The starting pitching is the backbone of this team, and the A's young starters need a solid defense behind them to protect their valuable young arms from having to throw unnecessary pitches, or from trying to be too perfect because they lack confidence in the defense behind them.
Oakland is committed to Barton at first base, so he will likely be afforded opportunities to prove this was just a bad stretch.
The A's can use Conor Jackson at first base if the need arises to sit Barton while he works through his defensive struggles.
Will Kouzmanoff break his defensive slump?
Chris Carter is another option at first base, although he does not represent a defensive upgrade over Barton.
Kouzmanoff is a different story. He had some spectacular plays in the series opener against the Blue Jays, but he appears to be trying to do too much.
The Athletics spent the entire offseason trying to replace him with Adrian Beltre, Edwin Encarnacion and then Chone Figgins.
Andy LaRoche was signed to a minor league deal to compete with Kouzmanoff for the third base job. What I'm saying is that Kouzmanoff is on a short leash.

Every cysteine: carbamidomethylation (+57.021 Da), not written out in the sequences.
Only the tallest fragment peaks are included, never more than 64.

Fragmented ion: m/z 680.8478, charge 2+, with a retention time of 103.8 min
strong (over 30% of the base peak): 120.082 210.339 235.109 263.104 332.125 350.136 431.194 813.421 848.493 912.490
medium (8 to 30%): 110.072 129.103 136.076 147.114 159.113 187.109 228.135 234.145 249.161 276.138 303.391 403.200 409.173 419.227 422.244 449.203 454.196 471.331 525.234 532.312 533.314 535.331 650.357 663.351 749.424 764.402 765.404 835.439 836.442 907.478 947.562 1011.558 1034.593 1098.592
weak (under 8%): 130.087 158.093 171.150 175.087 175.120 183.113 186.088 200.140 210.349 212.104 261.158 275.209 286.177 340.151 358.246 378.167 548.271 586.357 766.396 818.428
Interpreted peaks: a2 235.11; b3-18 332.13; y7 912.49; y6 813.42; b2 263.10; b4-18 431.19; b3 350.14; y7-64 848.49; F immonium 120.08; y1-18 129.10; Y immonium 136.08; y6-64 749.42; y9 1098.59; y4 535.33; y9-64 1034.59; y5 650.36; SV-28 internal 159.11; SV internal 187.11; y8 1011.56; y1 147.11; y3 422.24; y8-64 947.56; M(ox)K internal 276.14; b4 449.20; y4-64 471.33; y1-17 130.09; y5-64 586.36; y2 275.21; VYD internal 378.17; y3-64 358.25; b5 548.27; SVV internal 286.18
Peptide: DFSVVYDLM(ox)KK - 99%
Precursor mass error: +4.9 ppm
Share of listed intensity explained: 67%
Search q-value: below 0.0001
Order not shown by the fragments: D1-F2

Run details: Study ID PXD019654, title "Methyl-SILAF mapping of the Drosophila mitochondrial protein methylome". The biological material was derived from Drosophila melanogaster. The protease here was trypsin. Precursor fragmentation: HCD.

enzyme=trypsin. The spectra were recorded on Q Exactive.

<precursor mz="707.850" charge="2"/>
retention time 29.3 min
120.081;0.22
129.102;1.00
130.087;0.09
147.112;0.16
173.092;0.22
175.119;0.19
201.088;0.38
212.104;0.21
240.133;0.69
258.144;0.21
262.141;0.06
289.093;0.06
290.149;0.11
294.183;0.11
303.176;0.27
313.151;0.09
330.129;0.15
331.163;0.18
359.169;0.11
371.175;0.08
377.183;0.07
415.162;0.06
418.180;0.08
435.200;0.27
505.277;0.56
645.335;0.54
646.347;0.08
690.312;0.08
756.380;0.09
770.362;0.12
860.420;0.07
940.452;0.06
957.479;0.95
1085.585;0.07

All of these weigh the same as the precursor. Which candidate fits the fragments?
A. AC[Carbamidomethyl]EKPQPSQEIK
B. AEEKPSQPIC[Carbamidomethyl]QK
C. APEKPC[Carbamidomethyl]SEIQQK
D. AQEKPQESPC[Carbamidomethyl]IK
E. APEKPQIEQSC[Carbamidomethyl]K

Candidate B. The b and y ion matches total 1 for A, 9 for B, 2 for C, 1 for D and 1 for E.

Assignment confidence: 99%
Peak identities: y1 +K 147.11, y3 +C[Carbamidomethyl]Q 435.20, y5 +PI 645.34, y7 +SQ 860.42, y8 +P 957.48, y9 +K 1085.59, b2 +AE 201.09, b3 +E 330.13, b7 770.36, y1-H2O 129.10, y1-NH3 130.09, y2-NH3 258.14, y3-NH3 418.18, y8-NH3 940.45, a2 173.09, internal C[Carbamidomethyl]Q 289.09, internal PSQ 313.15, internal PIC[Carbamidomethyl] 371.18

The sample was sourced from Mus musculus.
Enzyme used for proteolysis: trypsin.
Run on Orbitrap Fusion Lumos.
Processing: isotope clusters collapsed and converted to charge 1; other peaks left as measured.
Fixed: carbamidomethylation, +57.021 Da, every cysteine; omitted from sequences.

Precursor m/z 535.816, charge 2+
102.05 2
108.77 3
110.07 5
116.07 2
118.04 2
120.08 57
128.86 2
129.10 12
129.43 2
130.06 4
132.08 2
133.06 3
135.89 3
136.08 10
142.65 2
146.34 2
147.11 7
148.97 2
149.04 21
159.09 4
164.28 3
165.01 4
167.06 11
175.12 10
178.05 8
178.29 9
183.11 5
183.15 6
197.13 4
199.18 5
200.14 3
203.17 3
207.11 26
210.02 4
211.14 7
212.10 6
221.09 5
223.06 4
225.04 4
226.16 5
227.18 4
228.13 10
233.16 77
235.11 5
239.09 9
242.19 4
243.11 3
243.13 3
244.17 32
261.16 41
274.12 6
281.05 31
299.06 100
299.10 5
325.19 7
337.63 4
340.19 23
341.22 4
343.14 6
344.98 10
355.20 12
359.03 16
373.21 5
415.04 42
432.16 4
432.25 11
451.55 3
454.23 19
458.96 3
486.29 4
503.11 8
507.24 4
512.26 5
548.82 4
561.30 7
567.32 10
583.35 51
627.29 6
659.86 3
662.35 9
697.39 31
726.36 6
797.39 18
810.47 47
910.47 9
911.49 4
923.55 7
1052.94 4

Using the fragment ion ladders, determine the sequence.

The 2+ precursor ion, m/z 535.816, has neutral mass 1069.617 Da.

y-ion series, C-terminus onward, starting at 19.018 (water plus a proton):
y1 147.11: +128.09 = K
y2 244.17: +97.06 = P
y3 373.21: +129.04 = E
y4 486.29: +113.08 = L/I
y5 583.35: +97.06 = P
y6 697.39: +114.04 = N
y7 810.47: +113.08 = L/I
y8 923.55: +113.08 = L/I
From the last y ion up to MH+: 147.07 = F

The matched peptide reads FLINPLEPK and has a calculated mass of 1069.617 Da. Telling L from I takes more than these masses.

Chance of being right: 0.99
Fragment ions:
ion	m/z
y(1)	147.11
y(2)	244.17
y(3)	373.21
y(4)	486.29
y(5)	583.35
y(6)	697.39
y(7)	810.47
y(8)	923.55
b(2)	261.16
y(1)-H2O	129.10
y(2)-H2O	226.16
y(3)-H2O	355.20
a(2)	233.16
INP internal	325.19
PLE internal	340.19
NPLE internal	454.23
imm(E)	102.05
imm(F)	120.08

He had a hot spring and deserved the starting job coming into the regular season. Any prolonged slumps from Kouzmanoff, offensive or defensive, could have Oakland looking to the trade market for a replacement at the hot corner though.
With a surplus of starting and relief pitching, the A's should not have too hard of a time prying a third baseman loose from one of the other 29 teams (back in late January I suggested Scott Rolen—St. Louis does need pitching after all).
My opinion regarding Kouzmanoff, and I certainly could be wrong, is that he is trying to do too much right now to prove his doubters wrong, both in the front office and in the stands.
When he eventually gets out of his own head and starts letting instincts take over, I believe he will return to his steady defensive ways.
(I reserve judgement on his offensive contributions however.)
McCarthy, who was charged with one of the two errors Tuesday night, does not think the defense is a cause for concern:
"I know in the long run, we'll be a sharp defensive team," he told Slusser. "That's not something I'd be too concerned about."
So my fellow A's fans, it seems we will have to be patient for now and give the bullpen and defense a little longer to work through their early struggles.
I'm cautiously optimistic that both will work themselves out and return to strengths rather than detriments, but check back with me in a week to see if my opinion has changed.
Brandon McClintock covers the Oakland Athletics and Major League Baseball for BleacherReport.com. You can follow him on Twitter: @BMcClintock_BR.